What does "head hopping" mean?

| Monday, August 22, 2011
Today's Tune: The Lazy Song


When sharing your work with other writing partners or receiving critique, you may hear someone use the term "head hopping, " as in, "You head-hopped from Character A to Character B here and it took me out of the narrative."

But what does that MEAN? Shouldn't you be able to tell the audience what every one of your characters is thinking and feeling at a given time?

Yes and no. It largely depends on which POV (point-of-view) you use, and even then, there are rules. Here's the thing: your ultimate goal should be to create a situation where, no matter how fantastical your story becomes, the audience is willing to suspend their disbelief and go along for the ride. However, even when writing fiction, there are certain things that will yank a reader out of the story and make them go, "Wait a minute, that's not right."

Head hopping is one of those things. "Head hopping" is a term that refers to a sudden and unexplained point-of-view shift. In other words, it's a situation where either the current POV character makes an observation they couldn't possibly know, or the reader suddenly finds themselves "hearing" the thoughts or emotions of a different character in the scene. It's a form of "authorial intrusion," or when an author lets their own knowledge show through in a situation where it doesn't work.

This is especially jarring in first-person POV, because first-person automatically indicates that we are inside one particular character's head. Therefore, that character can't make observations like, "Mrs. Anderson pursed her lips and wondered if I'd forgotten to do my homework again." There's absolutely no way for the narrator to know what Mrs. Anderson is thinking. Unless they're a mind-reader, but for the purposes of this post, we're assuming telepathy is a non-issue.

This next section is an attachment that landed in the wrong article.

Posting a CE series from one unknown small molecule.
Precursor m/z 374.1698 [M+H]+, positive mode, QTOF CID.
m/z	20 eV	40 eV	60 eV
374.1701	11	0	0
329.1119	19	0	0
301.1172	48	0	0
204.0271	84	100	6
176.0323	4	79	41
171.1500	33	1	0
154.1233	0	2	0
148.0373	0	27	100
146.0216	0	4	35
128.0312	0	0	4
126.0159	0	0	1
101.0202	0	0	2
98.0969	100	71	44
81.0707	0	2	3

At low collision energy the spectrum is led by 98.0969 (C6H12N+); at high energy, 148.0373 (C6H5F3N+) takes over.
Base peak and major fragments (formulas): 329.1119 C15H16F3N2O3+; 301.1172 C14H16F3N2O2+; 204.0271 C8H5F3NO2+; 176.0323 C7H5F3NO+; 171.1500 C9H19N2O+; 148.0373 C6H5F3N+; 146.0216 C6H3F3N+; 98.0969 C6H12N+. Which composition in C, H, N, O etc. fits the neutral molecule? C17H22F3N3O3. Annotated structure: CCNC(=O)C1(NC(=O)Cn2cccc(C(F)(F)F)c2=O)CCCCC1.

Third-person grants a little more leeway, since omniscient narration is possible. Still, it's usually a good idea to stick to the POV of one particular character in a given scene in order to prevent confusing your reader. However, if you're writing in close-third (aka, following one and only one character throughout the majority of the novel, as in the Harry Potter series), then you can't head-hop at all. When we were in Harry's POV, we didn't know what Ron or Hermione or Dumbledore or Snape were thinking or feeling. We only knew the actions Harry observed from them, and drew our own conclusions alongside him.

It is possible to pull off head hopping within a single scene, but it's incredibly difficult to do well. More often than not, the head-hop is a casual throwaway mention that the author didn't really intend, as in the Mrs. Anderson example above. Just be mindful of whether you're revealing a non-POV character's emotions or thoughts in a situation where it's not possible for your MC to know those things. Always remember, the MC can make subjective observations about a persons body language, speech, word choice, or actions, but they can't "know" what they're thinking.

Here's an example of head hopping:

"Keith clenched his teeth and punched the wall in frustration. With a howl of pain, he gripped his hand to his chest. The knuckles were bleeding. Great. He saw movement out of the corner of his eye. Marcy stood there, completely disgusted and wishing she'd never agreed to go out with him. Keith thought about trying to explain the situation with Dad and Jake and their whole stupid fight, but he knew it'd be useless. She'd already made up her mind."